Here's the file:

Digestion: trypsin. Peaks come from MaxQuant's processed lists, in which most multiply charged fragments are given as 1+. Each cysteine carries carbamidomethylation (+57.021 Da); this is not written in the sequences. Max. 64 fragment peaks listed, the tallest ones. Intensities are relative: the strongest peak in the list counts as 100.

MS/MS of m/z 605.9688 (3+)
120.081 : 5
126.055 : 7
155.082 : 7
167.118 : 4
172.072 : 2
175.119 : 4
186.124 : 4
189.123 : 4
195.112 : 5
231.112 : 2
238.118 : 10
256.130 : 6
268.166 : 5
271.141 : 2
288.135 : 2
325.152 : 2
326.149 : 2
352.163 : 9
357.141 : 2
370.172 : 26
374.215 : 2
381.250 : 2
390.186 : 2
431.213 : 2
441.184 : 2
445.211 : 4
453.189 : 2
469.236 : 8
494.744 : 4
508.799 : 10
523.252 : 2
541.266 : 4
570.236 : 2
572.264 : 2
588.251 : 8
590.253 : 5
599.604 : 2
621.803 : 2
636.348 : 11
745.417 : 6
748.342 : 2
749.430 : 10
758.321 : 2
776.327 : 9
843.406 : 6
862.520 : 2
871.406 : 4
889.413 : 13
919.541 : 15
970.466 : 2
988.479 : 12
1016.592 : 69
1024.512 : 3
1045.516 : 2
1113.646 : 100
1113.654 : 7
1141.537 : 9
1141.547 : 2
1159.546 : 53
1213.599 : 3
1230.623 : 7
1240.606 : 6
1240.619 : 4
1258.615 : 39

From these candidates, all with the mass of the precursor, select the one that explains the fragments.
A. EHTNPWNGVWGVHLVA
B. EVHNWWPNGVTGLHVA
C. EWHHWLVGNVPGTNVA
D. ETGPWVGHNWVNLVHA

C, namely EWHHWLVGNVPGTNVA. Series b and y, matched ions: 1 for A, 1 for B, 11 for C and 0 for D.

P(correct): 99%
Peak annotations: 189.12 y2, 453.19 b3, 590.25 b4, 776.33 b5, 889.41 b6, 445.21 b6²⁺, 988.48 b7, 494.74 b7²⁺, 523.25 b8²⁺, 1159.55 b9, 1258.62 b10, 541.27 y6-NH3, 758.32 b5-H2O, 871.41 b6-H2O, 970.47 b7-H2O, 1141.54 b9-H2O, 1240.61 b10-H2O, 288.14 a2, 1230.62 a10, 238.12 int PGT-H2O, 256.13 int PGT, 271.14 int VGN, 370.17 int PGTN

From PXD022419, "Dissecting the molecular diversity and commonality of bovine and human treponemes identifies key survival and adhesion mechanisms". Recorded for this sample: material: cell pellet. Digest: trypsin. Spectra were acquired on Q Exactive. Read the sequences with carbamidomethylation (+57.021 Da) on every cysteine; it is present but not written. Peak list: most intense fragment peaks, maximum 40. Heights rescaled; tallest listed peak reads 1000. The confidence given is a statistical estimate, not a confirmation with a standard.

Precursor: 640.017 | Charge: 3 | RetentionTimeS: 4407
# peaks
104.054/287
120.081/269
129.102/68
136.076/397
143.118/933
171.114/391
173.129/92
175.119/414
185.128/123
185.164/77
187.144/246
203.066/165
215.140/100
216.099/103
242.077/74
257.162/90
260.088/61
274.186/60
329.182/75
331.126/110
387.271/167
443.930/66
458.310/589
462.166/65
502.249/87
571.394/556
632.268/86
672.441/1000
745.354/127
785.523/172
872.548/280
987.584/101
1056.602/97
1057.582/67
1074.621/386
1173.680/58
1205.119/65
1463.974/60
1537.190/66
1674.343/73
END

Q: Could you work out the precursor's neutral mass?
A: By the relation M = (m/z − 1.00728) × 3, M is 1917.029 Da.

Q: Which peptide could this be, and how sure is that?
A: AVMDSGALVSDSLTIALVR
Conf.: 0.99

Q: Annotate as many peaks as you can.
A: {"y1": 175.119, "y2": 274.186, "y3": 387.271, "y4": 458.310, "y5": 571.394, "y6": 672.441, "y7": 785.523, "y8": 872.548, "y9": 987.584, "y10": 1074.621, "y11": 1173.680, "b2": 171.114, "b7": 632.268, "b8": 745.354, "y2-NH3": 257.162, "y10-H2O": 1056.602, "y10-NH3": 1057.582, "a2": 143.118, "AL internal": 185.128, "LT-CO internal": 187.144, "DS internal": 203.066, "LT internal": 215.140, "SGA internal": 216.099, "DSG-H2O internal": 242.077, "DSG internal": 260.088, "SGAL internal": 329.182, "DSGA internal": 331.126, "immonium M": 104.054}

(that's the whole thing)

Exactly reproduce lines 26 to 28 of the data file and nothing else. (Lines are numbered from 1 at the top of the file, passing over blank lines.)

431.213 : 2
441.184 : 2
445.211 : 4